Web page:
In essence, the Cognitive Behavioural approach highlights the link between how people think, how people feel (both emotionally and physically) and how they behave in response to these thoughts and feelings. These factors (thoughts, emotions, physical feelings and behaviour) influence each other and stem from the way in which we perceive the world around us. Generally speaking, this perception of the world around us can be more important in determining how we feel than the nature of world itself (there are of course obvious exceptions, for example, being exposed to war or other environments which have an important bearing on well-being). So the way in which we process information from the world around us (ie the life situations and events that occur) is key in determining how we react to the world – in other words, the way in which you think about things (cognitions) can influence the way in which you feel (emotions and physical feelings/sensations), and what you do as a consequence (behaviour).
This CBT model, which highlights the impact of a situation by examining thoughts, emotions, behaviour and physical sensations is known as the 5 areas model, or more commonly in the UK at the ‘hot cross bun’ (for those who are not familiar with this term, a hot cross bun is a spiced sweet bun made with currants or raisins, marked with a cross on the top, and traditionally eaten in the UK at Easter). This term was first coined by Christine Padesksy.
As we have seen from the examples, anxiety and depression can lead us to interpret information about the world around us as more threatening and negative than they really are. This in turn may influence how we think, feel and behave (we will explore how this may manifest itself in anxiety and depression over the next couple of sessions).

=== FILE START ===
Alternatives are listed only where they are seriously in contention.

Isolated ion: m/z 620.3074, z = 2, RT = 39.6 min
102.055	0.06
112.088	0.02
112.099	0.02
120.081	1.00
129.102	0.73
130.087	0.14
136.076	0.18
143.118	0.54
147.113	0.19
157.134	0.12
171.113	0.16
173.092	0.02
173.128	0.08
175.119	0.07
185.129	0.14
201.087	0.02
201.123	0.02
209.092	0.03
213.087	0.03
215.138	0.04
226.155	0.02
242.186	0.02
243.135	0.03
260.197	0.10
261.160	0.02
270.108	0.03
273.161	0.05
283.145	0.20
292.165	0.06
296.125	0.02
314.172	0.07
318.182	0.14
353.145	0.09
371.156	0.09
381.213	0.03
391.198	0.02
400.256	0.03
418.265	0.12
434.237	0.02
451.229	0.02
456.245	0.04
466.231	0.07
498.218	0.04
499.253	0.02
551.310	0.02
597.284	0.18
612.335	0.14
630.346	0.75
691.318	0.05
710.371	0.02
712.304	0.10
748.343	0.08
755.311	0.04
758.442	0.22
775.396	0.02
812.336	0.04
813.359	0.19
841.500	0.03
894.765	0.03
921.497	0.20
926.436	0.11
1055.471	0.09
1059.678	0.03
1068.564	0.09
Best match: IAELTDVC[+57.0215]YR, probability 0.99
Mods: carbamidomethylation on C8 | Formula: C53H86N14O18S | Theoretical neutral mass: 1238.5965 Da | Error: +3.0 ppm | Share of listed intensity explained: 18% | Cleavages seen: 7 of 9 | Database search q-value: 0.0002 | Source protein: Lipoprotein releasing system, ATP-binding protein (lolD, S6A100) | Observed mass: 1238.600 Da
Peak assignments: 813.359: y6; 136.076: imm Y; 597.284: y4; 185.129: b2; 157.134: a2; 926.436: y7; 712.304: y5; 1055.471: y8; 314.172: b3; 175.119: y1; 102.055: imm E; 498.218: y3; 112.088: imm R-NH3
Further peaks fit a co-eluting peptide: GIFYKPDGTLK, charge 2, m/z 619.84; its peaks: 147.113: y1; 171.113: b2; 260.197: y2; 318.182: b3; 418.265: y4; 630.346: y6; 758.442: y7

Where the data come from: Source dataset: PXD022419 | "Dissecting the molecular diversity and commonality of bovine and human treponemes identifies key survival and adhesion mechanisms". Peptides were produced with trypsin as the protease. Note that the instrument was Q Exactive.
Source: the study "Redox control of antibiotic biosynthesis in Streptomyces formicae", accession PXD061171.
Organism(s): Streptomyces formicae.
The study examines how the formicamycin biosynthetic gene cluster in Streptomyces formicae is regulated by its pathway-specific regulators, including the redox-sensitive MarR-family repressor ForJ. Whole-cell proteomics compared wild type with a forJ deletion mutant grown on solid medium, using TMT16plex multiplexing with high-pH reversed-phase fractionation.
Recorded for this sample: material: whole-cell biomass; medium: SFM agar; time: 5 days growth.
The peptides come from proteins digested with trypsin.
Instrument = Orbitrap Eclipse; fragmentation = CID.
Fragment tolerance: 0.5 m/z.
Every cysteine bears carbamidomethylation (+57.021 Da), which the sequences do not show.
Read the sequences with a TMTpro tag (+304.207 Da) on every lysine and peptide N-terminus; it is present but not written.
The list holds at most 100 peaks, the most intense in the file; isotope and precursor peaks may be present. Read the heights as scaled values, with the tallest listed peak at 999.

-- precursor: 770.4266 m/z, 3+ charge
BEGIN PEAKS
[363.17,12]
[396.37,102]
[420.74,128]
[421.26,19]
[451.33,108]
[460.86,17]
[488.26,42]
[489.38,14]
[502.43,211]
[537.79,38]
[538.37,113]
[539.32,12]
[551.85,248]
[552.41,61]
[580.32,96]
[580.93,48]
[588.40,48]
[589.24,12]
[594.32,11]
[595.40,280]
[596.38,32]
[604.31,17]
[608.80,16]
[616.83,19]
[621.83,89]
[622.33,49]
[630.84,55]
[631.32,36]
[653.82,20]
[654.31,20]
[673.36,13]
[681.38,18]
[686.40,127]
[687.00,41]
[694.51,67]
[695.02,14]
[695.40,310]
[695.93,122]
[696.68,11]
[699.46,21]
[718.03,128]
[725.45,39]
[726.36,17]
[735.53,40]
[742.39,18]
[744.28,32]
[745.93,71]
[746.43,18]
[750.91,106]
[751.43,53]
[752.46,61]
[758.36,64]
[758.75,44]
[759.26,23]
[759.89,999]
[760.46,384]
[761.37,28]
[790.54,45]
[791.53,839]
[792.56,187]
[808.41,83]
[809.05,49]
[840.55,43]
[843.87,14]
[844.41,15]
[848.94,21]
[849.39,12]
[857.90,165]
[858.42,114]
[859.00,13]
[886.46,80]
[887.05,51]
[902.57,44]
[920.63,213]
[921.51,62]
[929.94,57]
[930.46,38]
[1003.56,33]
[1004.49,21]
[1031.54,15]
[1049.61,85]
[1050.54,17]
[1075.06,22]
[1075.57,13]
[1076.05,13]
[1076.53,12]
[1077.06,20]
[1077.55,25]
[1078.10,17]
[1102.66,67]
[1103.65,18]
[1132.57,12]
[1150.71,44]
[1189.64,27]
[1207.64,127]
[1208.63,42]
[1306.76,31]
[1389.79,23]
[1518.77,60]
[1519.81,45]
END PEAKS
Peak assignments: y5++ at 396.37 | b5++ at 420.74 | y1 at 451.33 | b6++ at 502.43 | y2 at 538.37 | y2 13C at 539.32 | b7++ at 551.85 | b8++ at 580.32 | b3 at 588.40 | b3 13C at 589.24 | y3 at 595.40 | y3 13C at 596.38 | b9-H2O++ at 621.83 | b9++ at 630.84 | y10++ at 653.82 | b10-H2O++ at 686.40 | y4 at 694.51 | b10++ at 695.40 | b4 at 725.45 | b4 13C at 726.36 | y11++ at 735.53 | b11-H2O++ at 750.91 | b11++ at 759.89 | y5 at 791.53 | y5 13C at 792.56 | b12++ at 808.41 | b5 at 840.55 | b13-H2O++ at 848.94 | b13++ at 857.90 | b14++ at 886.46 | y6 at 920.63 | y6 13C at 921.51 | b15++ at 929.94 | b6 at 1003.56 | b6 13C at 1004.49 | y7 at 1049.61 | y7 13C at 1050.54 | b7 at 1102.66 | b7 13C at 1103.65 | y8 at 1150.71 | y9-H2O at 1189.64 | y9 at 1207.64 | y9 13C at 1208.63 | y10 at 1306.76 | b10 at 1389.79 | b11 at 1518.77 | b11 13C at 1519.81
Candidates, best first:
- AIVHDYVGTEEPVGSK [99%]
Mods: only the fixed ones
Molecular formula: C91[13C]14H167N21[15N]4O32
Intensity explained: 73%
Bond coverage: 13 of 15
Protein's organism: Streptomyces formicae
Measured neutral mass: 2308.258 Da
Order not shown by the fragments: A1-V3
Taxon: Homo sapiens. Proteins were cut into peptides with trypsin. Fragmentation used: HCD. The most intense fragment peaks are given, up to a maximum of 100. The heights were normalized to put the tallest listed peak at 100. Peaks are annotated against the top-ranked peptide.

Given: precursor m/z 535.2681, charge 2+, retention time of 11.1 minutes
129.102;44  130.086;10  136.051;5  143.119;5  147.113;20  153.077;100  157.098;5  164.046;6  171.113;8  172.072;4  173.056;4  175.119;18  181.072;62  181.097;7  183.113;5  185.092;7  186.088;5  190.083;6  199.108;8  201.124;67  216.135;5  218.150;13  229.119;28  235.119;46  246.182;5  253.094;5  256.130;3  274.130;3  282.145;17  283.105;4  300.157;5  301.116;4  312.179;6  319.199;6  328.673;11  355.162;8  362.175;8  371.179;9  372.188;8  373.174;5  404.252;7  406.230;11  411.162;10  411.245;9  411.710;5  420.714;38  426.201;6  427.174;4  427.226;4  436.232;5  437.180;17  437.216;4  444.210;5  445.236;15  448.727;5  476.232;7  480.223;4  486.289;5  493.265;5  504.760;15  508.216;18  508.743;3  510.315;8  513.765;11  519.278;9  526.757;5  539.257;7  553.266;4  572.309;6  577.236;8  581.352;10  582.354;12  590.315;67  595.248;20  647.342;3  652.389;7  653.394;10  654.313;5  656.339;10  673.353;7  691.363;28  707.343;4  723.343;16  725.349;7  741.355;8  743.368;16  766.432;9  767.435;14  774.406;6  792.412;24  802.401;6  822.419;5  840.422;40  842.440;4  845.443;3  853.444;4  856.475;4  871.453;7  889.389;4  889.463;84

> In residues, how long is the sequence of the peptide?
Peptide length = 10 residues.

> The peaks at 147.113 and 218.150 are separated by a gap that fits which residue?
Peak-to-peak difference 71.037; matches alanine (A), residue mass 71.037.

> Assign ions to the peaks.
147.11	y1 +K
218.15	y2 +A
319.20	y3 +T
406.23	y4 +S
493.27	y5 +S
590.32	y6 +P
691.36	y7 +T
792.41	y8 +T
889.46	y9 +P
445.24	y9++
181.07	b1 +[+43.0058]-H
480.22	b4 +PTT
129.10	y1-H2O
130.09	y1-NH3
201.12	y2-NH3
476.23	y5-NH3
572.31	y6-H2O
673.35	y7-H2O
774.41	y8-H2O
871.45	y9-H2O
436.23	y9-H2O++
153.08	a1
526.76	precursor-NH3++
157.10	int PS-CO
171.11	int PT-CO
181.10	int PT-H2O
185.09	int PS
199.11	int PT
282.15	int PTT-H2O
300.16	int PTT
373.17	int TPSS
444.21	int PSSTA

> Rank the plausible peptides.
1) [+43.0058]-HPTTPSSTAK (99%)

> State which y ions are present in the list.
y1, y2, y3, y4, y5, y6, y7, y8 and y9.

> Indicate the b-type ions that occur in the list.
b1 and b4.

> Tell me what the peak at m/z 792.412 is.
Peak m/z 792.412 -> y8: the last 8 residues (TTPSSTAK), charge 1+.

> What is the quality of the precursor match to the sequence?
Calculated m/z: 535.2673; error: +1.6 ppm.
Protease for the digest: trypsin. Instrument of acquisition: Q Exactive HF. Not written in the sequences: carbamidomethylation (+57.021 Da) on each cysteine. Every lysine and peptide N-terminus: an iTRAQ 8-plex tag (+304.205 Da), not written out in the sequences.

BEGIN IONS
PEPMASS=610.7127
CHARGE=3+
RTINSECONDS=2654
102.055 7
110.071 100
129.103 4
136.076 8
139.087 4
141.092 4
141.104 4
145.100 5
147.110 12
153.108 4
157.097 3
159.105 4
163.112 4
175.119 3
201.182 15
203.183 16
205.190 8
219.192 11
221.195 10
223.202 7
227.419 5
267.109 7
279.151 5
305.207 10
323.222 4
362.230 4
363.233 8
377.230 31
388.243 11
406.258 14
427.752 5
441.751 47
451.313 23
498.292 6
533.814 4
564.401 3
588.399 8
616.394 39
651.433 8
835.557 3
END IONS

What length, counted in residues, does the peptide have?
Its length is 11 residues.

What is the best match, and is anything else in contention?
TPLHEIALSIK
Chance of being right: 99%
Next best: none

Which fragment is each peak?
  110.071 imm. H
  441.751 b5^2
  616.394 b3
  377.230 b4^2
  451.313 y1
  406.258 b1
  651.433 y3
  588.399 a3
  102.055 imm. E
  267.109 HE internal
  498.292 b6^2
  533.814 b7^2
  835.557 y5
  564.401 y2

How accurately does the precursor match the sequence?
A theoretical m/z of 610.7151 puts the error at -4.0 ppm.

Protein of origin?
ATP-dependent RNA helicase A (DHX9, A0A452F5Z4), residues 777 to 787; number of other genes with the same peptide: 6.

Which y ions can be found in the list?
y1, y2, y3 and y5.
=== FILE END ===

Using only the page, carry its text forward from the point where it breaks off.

The Cognitive Behavioural approach helps us to better understand how and why difficulties around anxiety and depression persist; a key part of the treatment involves exploring and addressing the thoughts (or cognitions) and behaviours that can maintain and amplify very difficult and unpleasant emotions. CBT can help individuals consider alternative interpretations of events and to change the behaviours that interfere with recovery. During the remainder of the course, we will look in more detail about maintenance cycles in anxiety and depression, and specific techniques that are used to address these difficulties.
CBT is very useful in terms of helping us to make sense of what often feels like overwhelming difficulties by breaking them down into smaller parts and seeing how different aspects may influence each other and keep the problems going. CBT is an effective treatment for anxiety and depression and is recommended by the NHS in England. It’s in no way a ‘quick fix’ for difficulties, and we’ll see over the coming sessions that it requires work and effort on the part of the patient. However, by engaging in a course of CBT, patients can learn the skills necessary to address their current difficulties and to help them stay well in the longer term.
During the remainder of the course, we will use the CBT approach to explain what keeps anxiety and depression going and we will introduce you to specific techniques that are used to address these difficulties. We will also hear from patients who have been referred for CBT and the therapists who provide support with this treatment approach.
© University of Reading